While some American Chinese food menus consider chow mein and lo mein synonymous, they’re two distinct foods, thanks to their cooking methods. Here’s how to differentiate between the popular dishes the next time you want to enjoy a plate of savory, slurpable noodles.
Chow Mein vs. Lo Mein: What’s the Difference Between These Noodle Dishes?
Each delicious in their own ways
Chow Mein vs. Lo Mein: What Is the Difference?
Both of these noodle dishes are Chinese in origin and made with egg noodles (plus a combination of vegetables and sometimes meat or seafood), but their similarities stop there. Per Chinese History: A Manual, chow mein, or chāu-mèn, translates to “fried noodles.” Lo mein, lāo miàn, means “stirred noodles.” So, the biggest difference is in how they’re cooked.
What Type of Noodles Are Used in Each Dish?
Chow mein and lo mein are both made with egg noodles, which contain wheat flour and eggs, just like Italian pasta. Lo mein is best made with fresh noodles, and chow mein can be made with either fresh or dried noodles. The noodles are usually about an eighth of an inch thick (slightly thicker than spaghetti) and have a smooth surface and toothsome texture.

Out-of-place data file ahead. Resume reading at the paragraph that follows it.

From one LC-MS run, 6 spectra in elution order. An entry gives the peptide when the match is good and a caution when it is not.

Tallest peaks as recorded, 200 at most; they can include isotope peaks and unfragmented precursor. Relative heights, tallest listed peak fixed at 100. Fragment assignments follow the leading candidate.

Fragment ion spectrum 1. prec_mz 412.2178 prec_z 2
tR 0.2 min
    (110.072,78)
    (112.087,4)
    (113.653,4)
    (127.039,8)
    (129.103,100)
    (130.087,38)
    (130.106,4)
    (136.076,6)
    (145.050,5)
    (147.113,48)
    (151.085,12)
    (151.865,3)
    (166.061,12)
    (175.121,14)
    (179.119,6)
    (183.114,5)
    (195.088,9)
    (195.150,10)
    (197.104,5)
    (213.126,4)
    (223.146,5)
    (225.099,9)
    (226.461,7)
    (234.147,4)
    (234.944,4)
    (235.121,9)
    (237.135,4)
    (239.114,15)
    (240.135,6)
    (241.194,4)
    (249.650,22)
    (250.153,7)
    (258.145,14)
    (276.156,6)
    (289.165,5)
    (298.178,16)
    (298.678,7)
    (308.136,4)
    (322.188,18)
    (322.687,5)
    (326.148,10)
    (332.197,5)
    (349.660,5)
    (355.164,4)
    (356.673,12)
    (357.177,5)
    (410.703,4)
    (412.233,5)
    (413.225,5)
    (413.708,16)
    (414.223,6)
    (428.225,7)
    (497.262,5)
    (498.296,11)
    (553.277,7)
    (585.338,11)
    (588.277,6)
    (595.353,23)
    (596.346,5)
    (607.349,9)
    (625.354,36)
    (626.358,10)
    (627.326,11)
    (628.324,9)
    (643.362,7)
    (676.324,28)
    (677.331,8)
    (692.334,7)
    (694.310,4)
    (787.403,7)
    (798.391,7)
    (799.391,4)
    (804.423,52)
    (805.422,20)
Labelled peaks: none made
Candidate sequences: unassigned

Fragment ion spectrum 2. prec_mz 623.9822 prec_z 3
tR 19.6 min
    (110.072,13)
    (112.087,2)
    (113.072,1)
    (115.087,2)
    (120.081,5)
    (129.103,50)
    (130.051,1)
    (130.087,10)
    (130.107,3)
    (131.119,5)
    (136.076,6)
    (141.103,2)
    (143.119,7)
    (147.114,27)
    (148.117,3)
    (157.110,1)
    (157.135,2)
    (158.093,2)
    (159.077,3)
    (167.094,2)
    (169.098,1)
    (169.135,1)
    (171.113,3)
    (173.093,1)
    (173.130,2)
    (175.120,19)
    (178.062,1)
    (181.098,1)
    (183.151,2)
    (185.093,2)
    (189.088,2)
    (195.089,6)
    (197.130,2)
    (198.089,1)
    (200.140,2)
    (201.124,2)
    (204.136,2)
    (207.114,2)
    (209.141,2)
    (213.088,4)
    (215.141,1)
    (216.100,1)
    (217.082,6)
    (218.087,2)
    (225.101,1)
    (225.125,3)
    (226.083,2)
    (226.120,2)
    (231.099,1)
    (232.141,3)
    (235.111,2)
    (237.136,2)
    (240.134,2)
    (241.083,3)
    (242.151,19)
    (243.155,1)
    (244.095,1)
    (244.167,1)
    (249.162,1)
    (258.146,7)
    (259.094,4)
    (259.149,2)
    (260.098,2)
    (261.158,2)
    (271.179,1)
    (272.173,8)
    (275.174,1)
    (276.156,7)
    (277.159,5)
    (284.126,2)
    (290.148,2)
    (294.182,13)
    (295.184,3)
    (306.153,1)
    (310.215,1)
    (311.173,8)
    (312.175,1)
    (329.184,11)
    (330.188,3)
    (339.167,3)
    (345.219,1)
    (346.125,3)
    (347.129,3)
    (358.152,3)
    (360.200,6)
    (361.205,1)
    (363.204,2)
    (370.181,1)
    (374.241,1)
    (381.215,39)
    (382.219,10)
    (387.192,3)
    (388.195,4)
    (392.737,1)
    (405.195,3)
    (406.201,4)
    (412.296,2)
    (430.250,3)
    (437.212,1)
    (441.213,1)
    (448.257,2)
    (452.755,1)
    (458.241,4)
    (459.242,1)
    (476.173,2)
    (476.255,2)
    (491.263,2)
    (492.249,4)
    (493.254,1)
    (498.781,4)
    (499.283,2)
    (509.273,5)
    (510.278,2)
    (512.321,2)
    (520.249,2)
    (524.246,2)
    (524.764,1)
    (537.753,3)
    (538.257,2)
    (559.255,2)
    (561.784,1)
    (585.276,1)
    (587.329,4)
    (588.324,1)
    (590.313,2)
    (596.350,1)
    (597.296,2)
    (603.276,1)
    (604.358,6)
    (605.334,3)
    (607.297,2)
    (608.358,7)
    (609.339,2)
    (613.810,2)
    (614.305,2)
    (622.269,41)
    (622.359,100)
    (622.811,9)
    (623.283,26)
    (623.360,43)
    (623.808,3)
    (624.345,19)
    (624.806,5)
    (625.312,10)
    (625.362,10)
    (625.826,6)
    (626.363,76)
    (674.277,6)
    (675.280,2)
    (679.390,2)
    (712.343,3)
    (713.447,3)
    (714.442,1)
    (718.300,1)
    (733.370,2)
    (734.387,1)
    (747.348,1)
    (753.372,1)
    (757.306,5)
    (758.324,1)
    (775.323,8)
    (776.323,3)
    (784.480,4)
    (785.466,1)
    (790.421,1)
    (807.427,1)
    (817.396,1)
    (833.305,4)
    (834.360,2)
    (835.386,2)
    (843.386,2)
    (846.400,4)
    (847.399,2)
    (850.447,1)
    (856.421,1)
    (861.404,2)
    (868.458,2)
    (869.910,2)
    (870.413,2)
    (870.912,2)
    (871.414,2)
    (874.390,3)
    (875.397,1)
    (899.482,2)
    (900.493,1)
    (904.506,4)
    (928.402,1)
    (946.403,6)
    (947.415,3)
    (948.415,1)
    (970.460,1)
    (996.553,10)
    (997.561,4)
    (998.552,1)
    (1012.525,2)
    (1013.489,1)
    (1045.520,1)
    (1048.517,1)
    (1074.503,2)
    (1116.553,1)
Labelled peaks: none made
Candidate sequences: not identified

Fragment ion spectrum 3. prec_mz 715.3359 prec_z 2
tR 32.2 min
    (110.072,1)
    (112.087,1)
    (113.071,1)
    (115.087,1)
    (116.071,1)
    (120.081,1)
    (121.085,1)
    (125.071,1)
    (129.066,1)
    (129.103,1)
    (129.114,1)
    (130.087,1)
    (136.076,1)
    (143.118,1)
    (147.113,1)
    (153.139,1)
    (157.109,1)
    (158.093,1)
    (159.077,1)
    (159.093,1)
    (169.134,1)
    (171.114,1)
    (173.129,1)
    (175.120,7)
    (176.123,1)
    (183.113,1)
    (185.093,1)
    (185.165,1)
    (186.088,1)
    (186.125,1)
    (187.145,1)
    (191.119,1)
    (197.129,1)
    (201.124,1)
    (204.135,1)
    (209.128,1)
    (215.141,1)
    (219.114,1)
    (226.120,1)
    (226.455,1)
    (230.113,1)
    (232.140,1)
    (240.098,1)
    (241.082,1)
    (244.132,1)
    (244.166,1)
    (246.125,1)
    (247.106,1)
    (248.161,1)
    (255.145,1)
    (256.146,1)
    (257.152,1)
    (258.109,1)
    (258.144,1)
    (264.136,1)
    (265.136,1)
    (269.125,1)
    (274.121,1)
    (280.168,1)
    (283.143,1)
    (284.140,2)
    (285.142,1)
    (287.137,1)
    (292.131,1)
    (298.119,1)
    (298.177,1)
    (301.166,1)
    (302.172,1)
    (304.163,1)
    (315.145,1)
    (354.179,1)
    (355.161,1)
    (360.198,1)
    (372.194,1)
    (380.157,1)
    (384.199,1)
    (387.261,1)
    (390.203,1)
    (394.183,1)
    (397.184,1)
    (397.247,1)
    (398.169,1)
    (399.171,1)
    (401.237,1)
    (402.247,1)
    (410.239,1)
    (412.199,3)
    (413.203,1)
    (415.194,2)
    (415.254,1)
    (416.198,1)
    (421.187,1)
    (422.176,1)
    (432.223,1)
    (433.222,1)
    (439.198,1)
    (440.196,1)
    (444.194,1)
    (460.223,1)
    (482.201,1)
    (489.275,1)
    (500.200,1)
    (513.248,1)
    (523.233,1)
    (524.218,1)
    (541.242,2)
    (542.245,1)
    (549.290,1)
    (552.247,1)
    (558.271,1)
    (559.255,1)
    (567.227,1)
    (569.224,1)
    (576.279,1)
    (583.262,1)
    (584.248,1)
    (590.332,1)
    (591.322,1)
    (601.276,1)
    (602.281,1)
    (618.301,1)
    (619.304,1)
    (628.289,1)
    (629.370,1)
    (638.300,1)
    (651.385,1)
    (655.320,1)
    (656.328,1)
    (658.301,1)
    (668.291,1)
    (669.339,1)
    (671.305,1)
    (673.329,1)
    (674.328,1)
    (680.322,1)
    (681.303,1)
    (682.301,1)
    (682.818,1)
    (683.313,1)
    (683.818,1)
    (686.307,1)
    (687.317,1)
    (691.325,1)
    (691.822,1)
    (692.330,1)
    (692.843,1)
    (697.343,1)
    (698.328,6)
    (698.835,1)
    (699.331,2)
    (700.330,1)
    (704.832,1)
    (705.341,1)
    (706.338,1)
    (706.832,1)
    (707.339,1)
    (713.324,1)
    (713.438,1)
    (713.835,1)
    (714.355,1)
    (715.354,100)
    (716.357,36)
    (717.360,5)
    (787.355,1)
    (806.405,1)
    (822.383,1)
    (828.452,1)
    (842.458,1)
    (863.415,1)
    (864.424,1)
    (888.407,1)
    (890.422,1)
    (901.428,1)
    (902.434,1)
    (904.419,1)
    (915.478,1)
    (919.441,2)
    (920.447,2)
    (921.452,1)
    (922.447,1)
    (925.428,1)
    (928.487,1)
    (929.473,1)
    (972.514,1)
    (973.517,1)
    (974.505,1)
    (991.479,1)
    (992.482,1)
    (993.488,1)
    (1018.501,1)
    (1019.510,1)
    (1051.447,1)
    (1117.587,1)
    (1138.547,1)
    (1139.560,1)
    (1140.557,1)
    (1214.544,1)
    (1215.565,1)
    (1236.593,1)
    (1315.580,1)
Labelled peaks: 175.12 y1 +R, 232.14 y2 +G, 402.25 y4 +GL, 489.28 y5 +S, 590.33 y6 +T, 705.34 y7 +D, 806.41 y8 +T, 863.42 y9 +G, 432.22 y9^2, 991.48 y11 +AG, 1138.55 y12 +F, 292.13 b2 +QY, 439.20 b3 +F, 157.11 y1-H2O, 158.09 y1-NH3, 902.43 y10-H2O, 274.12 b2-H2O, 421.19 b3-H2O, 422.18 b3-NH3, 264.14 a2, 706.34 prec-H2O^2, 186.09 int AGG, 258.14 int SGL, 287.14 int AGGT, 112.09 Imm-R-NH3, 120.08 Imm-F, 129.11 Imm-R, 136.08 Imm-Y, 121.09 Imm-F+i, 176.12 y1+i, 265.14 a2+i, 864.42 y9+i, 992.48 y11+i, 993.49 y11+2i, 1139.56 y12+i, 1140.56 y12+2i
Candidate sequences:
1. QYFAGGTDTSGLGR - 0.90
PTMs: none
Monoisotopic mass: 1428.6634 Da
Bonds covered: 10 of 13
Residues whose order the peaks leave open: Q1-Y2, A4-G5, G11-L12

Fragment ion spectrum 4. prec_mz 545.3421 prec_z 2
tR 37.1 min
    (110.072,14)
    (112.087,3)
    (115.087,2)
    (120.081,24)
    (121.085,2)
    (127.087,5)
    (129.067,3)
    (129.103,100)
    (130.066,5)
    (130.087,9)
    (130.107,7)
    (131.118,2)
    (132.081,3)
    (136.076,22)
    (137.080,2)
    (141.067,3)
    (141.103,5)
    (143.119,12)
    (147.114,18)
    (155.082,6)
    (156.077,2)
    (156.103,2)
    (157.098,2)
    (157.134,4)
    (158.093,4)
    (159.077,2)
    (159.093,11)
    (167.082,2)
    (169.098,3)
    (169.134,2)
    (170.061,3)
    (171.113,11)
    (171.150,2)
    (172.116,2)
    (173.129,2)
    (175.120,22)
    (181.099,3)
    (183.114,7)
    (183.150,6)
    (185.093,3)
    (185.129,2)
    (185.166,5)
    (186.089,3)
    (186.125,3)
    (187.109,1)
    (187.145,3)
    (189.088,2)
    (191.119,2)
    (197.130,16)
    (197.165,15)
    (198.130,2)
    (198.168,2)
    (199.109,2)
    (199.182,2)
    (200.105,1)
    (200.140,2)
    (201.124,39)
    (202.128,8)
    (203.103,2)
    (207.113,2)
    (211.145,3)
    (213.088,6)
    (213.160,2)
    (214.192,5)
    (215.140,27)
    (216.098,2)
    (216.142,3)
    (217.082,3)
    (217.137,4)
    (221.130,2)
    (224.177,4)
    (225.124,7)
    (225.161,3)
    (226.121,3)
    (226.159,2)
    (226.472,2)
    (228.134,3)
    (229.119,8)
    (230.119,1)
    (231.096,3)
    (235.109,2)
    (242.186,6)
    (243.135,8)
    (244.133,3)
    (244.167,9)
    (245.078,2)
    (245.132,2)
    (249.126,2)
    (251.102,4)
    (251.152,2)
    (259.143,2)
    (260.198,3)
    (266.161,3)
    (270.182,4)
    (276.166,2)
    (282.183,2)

How Is Chow Mein Prepared?
Because it’s stir-fried, chow mein is prepared in a wok. First, the noodles are par-boiled or soaked in hot water to soften slightly—however, they’re not fully cooked at this stage. Meat (such as chicken, pork or beef) or tofu or shrimp are stir-fried in the sizzling wok, along with aromatics like onion and celery, and beans sprouts or other vegetables. The par-cooked noodles are added to the wok to finish cooking. The end result is a slightly soft noodle dish with crisp-tender vegetables. (Chow mein is more about the noodles than the vegetables.)
How Is Lo Mein Prepared?
Different from chow mein, lo mein noodles are cooked separately from the remaining ingredients in the dish, so they’re fully cooked instead of par-boiled. Meanwhile, vegetables and meat or seafood are stir-fried, then everything gets tossed together with a sauce before serving. (That’s another distinction between chow mein and lo mein: Lo mein is a saucy dish, while chow mein is typically drier or less liquid-y.) The final dish is soft and coated in sauce.
Finally, it’s important to note is that both chow mein and lo mein have been heavily influenced and modified by the western populations that have adopted them. When you order either dish from an American Chinese restaurant, they’re usually very different from traditional Chinese cuisine, because they’ve been altered to appeal to western tastes.
What Is Better: Lo Mein or Chow Mein?
The answer? Neither—it’s just personal preference. Do you like soft, saucy, slurpable noodles? Then you’ll probably love lo mein. More of a stir fry fan? Go for chow mein.